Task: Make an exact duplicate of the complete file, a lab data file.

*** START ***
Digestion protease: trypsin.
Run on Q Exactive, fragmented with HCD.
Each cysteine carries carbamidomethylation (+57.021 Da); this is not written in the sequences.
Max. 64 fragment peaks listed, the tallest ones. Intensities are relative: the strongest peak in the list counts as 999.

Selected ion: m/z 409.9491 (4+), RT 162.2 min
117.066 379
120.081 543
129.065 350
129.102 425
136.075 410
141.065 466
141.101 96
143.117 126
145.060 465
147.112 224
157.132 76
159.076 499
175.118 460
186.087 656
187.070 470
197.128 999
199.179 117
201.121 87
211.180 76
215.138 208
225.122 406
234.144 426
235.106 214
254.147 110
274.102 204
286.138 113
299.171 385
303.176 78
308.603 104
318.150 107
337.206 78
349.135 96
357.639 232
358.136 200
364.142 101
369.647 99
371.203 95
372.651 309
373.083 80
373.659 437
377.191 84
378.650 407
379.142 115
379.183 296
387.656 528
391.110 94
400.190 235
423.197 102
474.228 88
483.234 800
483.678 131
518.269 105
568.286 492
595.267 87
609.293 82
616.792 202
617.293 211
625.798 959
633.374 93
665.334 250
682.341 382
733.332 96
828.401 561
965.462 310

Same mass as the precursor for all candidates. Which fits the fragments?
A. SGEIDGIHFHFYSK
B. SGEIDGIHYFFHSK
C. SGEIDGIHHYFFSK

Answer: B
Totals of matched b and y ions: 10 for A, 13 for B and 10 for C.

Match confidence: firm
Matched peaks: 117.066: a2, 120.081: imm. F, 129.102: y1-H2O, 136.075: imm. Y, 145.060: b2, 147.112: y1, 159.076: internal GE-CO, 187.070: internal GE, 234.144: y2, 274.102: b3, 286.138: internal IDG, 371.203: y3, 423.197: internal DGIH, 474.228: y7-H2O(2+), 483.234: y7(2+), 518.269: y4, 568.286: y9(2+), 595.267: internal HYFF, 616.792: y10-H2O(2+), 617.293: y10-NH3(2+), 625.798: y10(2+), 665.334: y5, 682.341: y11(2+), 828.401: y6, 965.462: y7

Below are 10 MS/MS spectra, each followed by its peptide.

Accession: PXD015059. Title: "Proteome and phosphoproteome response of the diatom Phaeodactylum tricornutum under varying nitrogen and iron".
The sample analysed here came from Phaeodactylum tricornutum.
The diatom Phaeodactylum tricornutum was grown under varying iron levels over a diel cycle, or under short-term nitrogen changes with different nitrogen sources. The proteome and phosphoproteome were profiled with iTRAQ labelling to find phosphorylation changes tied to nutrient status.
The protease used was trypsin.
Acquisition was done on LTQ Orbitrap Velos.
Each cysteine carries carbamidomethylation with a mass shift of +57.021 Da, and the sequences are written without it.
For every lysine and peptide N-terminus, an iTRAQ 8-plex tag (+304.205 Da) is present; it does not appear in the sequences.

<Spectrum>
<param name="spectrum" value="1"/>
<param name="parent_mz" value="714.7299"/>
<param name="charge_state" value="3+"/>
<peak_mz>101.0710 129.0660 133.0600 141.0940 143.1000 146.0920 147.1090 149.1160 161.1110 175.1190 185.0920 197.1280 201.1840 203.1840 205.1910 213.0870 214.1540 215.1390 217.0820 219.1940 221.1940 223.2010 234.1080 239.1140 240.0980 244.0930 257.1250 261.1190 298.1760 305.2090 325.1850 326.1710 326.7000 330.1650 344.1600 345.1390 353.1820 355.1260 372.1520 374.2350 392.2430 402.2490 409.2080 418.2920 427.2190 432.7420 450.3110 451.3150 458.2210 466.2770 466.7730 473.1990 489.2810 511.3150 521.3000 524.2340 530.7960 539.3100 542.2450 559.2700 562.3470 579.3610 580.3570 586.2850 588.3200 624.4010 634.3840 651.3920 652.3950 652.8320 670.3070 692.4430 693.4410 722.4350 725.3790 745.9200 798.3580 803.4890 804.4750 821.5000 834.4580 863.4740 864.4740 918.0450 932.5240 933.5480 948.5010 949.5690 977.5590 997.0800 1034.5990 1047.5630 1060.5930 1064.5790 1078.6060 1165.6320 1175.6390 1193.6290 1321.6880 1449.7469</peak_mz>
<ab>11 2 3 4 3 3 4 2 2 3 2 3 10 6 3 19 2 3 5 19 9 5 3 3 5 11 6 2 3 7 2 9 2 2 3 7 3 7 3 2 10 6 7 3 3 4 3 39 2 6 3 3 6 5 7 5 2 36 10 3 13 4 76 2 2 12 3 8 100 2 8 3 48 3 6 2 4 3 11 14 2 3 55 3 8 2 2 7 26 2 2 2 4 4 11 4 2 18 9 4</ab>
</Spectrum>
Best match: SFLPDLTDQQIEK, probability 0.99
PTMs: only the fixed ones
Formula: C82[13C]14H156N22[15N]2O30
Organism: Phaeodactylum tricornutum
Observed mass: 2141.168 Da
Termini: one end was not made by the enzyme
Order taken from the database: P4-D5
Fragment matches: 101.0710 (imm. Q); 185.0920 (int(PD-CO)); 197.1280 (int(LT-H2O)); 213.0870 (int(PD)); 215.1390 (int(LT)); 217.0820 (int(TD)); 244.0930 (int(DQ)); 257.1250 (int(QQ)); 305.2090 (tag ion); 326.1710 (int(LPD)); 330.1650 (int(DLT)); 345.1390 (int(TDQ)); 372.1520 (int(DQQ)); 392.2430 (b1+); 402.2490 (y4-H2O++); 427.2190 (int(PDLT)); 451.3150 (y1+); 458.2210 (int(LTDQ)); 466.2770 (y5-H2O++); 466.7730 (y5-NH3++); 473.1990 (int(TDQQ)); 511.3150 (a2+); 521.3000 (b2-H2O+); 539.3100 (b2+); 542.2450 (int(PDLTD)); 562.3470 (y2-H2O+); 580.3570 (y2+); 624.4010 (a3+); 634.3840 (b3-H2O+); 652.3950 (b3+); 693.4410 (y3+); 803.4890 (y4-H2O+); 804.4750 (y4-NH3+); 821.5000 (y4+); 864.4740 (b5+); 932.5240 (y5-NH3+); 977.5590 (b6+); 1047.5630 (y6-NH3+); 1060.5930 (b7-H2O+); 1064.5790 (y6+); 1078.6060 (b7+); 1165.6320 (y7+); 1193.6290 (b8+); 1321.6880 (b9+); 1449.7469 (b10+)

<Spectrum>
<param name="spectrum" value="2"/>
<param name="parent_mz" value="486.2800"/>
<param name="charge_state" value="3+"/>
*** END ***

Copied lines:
Digestion protease: trypsin.
Run on Q Exactive, fragmented with HCD.
Each cysteine carries carbamidomethylation (+57.021 Da); this is not written in the sequences.
Max. 64 fragment peaks listed, the tallest ones. Intensities are relative: the strongest peak in the list counts as 999.

Selected ion: m/z 409.9491 (4+), RT 162.2 min
117.066 379
120.081 543
129.065 350
129.102 425
136.075 410
141.065 466
141.101 96
143.117 126
145.060 465
147.112 224
157.132 76
159.076 499
175.118 460
186.087 656
187.070 470
197.128 999
199.179 117
201.121 87
211.180 76
215.138 208
225.122 406
234.144 426
235.106 214
254.147 110
274.102 204
286.138 113
299.171 385
303.176 78
308.603 104
318.150 107
337.206 78
349.135 96
357.639 232
358.136 200
364.142 101
369.647 99
371.203 95
372.651 309
373.083 80
373.659 437
377.191 84
378.650 407
379.142 115
379.183 296
387.656 528
391.110 94
400.190 235
423.197 102
474.228 88
483.234 800
483.678 131
518.269 105
568.286 492
595.267 87
609.293 82
616.792 202
617.293 211
625.798 959
633.374 93
665.334 250
682.341 382
733.332 96
828.401 561
965.462 310

Same mass as the precursor for all candidates. Which fits the fragments?
A. SGEIDGIHFHFYSK
B. SGEIDGIHYFFHSK
C. SGEIDGIHHYFFSK

Answer: B
Totals of matched b and y ions: 10 for A, 13 for B and 10 for C.

Match confidence: firm
Matched peaks: 117.066: a2, 120.081: imm. F, 129.102: y1-H2O, 136.075: imm. Y, 145.060: b2, 147.112: y1, 159.076: internal GE-CO, 187.070: internal GE, 234.144: y2, 274.102: b3, 286.138: internal IDG, 371.203: y3, 423.197: internal DGIH, 474.228: y7-H2O(2+), 483.234: y7(2+), 518.269: y4, 568.286: y9(2+), 595.267: internal HYFF, 616.792: y10-H2O(2+), 617.293: y10-NH3(2+), 625.798: y10(2+), 665.334: y5, 682.341: y11(2+), 828.401: y6, 965.462: y7

Below are 10 MS/MS spectra, each followed by its peptide.

Accession: PXD015059. Title: "Proteome and phosphoproteome response of the diatom Phaeodactylum tricornutum under varying nitrogen and iron".
The sample analysed here came from Phaeodactylum tricornutum.
The diatom Phaeodactylum tricornutum was grown under varying iron levels over a diel cycle, or under short-term nitrogen changes with different nitrogen sources. The proteome and phosphoproteome were profiled with iTRAQ labelling to find phosphorylation changes tied to nutrient status.
The protease used was trypsin.
Acquisition was done on LTQ Orbitrap Velos.
Each cysteine carries carbamidomethylation with a mass shift of +57.021 Da, and the sequences are written without it.
For every lysine and peptide N-terminus, an iTRAQ 8-plex tag (+304.205 Da) is present; it does not appear in the sequences.

<Spectrum>
<param name="spectrum" value="1"/>
<param name="parent_mz" value="714.7299"/>
<param name="charge_state" value="3+"/>
<peak_mz>101.0710 129.0660 133.0600 141.0940 143.1000 146.0920 147.1090 149.1160 161.1110 175.1190 185.0920 197.1280 201.1840 203.1840 205.1910 213.0870 214.1540 215.1390 217.0820 219.1940 221.1940 223.2010 234.1080 239.1140 240.0980 244.0930 257.1250 261.1190 298.1760 305.2090 325.1850 326.1710 326.7000 330.1650 344.1600 345.1390 353.1820 355.1260 372.1520 374.2350 392.2430 402.2490 409.2080 418.2920 427.2190 432.7420 450.3110 451.3150 458.2210 466.2770 466.7730 473.1990 489.2810 511.3150 521.3000 524.2340 530.7960 539.3100 542.2450 559.2700 562.3470 579.3610 580.3570 586.2850 588.3200 624.4010 634.3840 651.3920 652.3950 652.8320 670.3070 692.4430 693.4410 722.4350 725.3790 745.9200 798.3580 803.4890 804.4750 821.5000 834.4580 863.4740 864.4740 918.0450 932.5240 933.5480 948.5010 949.5690 977.5590 997.0800 1034.5990 1047.5630 1060.5930 1064.5790 1078.6060 1165.6320 1175.6390 1193.6290 1321.6880 1449.7469</peak_mz>
<ab>11 2 3 4 3 3 4 2 2 3 2 3 10 6 3 19 2 3 5 19 9 5 3 3 5 11 6 2 3 7 2 9 2 2 3 7 3 7 3 2 10 6 7 3 3 4 3 39 2 6 3 3 6 5 7 5 2 36 10 3 13 4 76 2 2 12 3 8 100 2 8 3 48 3 6 2 4 3 11 14 2 3 55 3 8 2 2 7 26 2 2 2 4 4 11 4 2 18 9 4</ab>
</Spectrum>
Best match: SFLPDLTDQQIEK, probability 0.99
PTMs: only the fixed ones
Formula: C82[13C]14H156N22[15N]2O30
Organism: Phaeodactylum tricornutum
Observed mass: 2141.168 Da
Termini: one end was not made by the enzyme
Order taken from the database: P4-D5
Fragment matches: 101.0710 (imm. Q); 185.0920 (int(PD-CO)); 197.1280 (int(LT-H2O)); 213.0870 (int(PD)); 215.1390 (int(LT)); 217.0820 (int(TD)); 244.0930 (int(DQ)); 257.1250 (int(QQ)); 305.2090 (tag ion); 326.1710 (int(LPD)); 330.1650 (int(DLT)); 345.1390 (int(TDQ)); 372.1520 (int(DQQ)); 392.2430 (b1+); 402.2490 (y4-H2O++); 427.2190 (int(PDLT)); 451.3150 (y1+); 458.2210 (int(LTDQ)); 466.2770 (y5-H2O++); 466.7730 (y5-NH3++); 473.1990 (int(TDQQ)); 511.3150 (a2+); 521.3000 (b2-H2O+); 539.3100 (b2+); 542.2450 (int(PDLTD)); 562.3470 (y2-H2O+); 580.3570 (y2+); 624.4010 (a3+); 634.3840 (b3-H2O+); 652.3950 (b3+); 693.4410 (y3+); 803.4890 (y4-H2O+); 804.4750 (y4-NH3+); 821.5000 (y4+); 864.4740 (b5+); 932.5240 (y5-NH3+); 977.5590 (b6+); 1047.5630 (y6-NH3+); 1060.5930 (b7-H2O+); 1064.5790 (y6+); 1078.6060 (b7+); 1165.6320 (y7+); 1193.6290 (b8+); 1321.6880 (b9+); 1449.7469 (b10+)

<Spectrum>
<param name="spectrum" value="2"/>
<param name="parent_mz" value="486.2800"/>
<param name="charge_state" value="3+"/>